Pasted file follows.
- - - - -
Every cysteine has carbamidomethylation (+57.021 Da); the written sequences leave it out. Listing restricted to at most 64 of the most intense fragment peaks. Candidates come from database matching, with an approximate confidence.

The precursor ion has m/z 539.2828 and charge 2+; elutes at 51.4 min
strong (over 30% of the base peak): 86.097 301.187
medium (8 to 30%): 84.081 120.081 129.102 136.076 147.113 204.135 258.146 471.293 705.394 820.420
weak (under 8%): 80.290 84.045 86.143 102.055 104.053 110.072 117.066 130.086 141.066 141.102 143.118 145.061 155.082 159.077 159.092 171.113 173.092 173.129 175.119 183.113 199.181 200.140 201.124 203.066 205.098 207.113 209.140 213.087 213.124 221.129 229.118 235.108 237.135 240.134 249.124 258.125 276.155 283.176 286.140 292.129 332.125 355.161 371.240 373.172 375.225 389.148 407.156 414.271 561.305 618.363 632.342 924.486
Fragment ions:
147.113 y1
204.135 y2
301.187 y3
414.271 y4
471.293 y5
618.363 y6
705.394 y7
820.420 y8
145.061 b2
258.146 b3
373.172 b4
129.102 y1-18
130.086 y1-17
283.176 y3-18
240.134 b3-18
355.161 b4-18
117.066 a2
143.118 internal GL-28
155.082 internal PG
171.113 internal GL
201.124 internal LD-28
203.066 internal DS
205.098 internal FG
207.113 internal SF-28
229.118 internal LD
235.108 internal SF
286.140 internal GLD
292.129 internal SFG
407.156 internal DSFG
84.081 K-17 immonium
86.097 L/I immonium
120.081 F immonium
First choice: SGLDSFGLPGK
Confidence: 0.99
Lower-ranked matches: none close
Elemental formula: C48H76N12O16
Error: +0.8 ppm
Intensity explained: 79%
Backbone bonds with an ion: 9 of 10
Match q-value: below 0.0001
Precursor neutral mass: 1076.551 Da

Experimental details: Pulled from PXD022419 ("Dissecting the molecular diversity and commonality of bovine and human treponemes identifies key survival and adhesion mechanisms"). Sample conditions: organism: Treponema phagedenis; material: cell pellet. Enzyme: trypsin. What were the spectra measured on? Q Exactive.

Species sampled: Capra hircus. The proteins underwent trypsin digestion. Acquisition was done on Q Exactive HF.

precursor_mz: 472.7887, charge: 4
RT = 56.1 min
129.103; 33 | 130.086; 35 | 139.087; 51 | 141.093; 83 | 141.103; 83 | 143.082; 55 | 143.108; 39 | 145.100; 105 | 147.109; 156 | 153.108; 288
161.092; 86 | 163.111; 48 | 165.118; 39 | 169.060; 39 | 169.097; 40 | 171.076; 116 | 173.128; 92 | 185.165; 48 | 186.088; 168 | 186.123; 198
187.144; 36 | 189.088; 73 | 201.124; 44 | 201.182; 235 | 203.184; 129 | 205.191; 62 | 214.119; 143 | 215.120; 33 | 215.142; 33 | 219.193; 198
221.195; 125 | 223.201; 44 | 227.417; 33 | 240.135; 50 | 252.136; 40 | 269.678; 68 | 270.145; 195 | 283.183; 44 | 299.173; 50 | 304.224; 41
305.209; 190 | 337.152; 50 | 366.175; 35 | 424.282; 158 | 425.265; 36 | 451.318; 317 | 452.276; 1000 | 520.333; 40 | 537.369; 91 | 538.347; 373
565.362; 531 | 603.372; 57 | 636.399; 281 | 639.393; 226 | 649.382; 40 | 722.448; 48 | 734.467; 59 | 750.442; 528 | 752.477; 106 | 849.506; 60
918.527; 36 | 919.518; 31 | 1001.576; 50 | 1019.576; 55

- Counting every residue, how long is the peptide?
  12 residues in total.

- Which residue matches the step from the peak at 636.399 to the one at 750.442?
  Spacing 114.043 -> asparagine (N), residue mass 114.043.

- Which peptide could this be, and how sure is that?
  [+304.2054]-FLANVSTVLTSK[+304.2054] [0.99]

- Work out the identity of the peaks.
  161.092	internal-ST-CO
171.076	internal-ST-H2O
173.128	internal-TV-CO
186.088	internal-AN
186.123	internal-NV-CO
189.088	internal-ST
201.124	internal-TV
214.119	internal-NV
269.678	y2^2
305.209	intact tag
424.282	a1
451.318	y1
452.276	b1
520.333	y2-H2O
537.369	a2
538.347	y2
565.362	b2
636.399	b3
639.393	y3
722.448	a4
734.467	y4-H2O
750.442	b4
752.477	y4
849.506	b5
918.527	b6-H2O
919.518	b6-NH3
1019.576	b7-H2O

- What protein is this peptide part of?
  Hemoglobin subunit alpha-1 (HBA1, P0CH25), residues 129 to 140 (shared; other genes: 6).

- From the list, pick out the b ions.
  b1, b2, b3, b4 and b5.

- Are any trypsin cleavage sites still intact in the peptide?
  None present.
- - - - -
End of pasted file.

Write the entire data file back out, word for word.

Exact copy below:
Every cysteine has carbamidomethylation (+57.021 Da); the written sequences leave it out. Listing restricted to at most 64 of the most intense fragment peaks. Candidates come from database matching, with an approximate confidence.

The precursor ion has m/z 539.2828 and charge 2+; elutes at 51.4 min
strong (over 30% of the base peak): 86.097 301.187
medium (8 to 30%): 84.081 120.081 129.102 136.076 147.113 204.135 258.146 471.293 705.394 820.420
weak (under 8%): 80.290 84.045 86.143 102.055 104.053 110.072 117.066 130.086 141.066 141.102 143.118 145.061 155.082 159.077 159.092 171.113 173.092 173.129 175.119 183.113 199.181 200.140 201.124 203.066 205.098 207.113 209.140 213.087 213.124 221.129 229.118 235.108 237.135 240.134 249.124 258.125 276.155 283.176 286.140 292.129 332.125 355.161 371.240 373.172 375.225 389.148 407.156 414.271 561.305 618.363 632.342 924.486
Fragment ions:
147.113 y1
204.135 y2
301.187 y3
414.271 y4
471.293 y5
618.363 y6
705.394 y7
820.420 y8
145.061 b2
258.146 b3
373.172 b4
129.102 y1-18
130.086 y1-17
283.176 y3-18
240.134 b3-18
355.161 b4-18
117.066 a2
143.118 internal GL-28
155.082 internal PG
171.113 internal GL
201.124 internal LD-28
203.066 internal DS
205.098 internal FG
207.113 internal SF-28
229.118 internal LD
235.108 internal SF
286.140 internal GLD
292.129 internal SFG
407.156 internal DSFG
84.081 K-17 immonium
86.097 L/I immonium
120.081 F immonium
First choice: SGLDSFGLPGK
Confidence: 0.99
Lower-ranked matches: none close
Elemental formula: C48H76N12O16
Error: +0.8 ppm
Intensity explained: 79%
Backbone bonds with an ion: 9 of 10
Match q-value: below 0.0001
Precursor neutral mass: 1076.551 Da

Experimental details: Pulled from PXD022419 ("Dissecting the molecular diversity and commonality of bovine and human treponemes identifies key survival and adhesion mechanisms"). Sample conditions: organism: Treponema phagedenis; material: cell pellet. Enzyme: trypsin. What were the spectra measured on? Q Exactive.

Species sampled: Capra hircus. The proteins underwent trypsin digestion. Acquisition was done on Q Exactive HF.

precursor_mz: 472.7887, charge: 4
RT = 56.1 min
129.103; 33 | 130.086; 35 | 139.087; 51 | 141.093; 83 | 141.103; 83 | 143.082; 55 | 143.108; 39 | 145.100; 105 | 147.109; 156 | 153.108; 288
161.092; 86 | 163.111; 48 | 165.118; 39 | 169.060; 39 | 169.097; 40 | 171.076; 116 | 173.128; 92 | 185.165; 48 | 186.088; 168 | 186.123; 198
187.144; 36 | 189.088; 73 | 201.124; 44 | 201.182; 235 | 203.184; 129 | 205.191; 62 | 214.119; 143 | 215.120; 33 | 215.142; 33 | 219.193; 198
221.195; 125 | 223.201; 44 | 227.417; 33 | 240.135; 50 | 252.136; 40 | 269.678; 68 | 270.145; 195 | 283.183; 44 | 299.173; 50 | 304.224; 41
305.209; 190 | 337.152; 50 | 366.175; 35 | 424.282; 158 | 425.265; 36 | 451.318; 317 | 452.276; 1000 | 520.333; 40 | 537.369; 91 | 538.347; 373
565.362; 531 | 603.372; 57 | 636.399; 281 | 639.393; 226 | 649.382; 40 | 722.448; 48 | 734.467; 59 | 750.442; 528 | 752.477; 106 | 849.506; 60
918.527; 36 | 919.518; 31 | 1001.576; 50 | 1019.576; 55

- Counting every residue, how long is the peptide?
  12 residues in total.

- Which residue matches the step from the peak at 636.399 to the one at 750.442?
  Spacing 114.043 -> asparagine (N), residue mass 114.043.

- Which peptide could this be, and how sure is that?
  [+304.2054]-FLANVSTVLTSK[+304.2054] [0.99]

- Work out the identity of the peaks.
  161.092	internal-ST-CO
171.076	internal-ST-H2O
173.128	internal-TV-CO
186.088	internal-AN
186.123	internal-NV-CO
189.088	internal-ST
201.124	internal-TV
214.119	internal-NV
269.678	y2^2
305.209	intact tag
424.282	a1
451.318	y1
452.276	b1
520.333	y2-H2O
537.369	a2
538.347	y2
565.362	b2
636.399	b3
639.393	y3
722.448	a4
734.467	y4-H2O
750.442	b4
752.477	y4
849.506	b5
918.527	b6-H2O
919.518	b6-NH3
1019.576	b7-H2O

- What protein is this peptide part of?
  Hemoglobin subunit alpha-1 (HBA1, P0CH25), residues 129 to 140 (shared; other genes: 6).

- From the list, pick out the b ions.
  b1, b2, b3, b4 and b5.

- Are any trypsin cleavage sites still intact in the peptide?
  None present.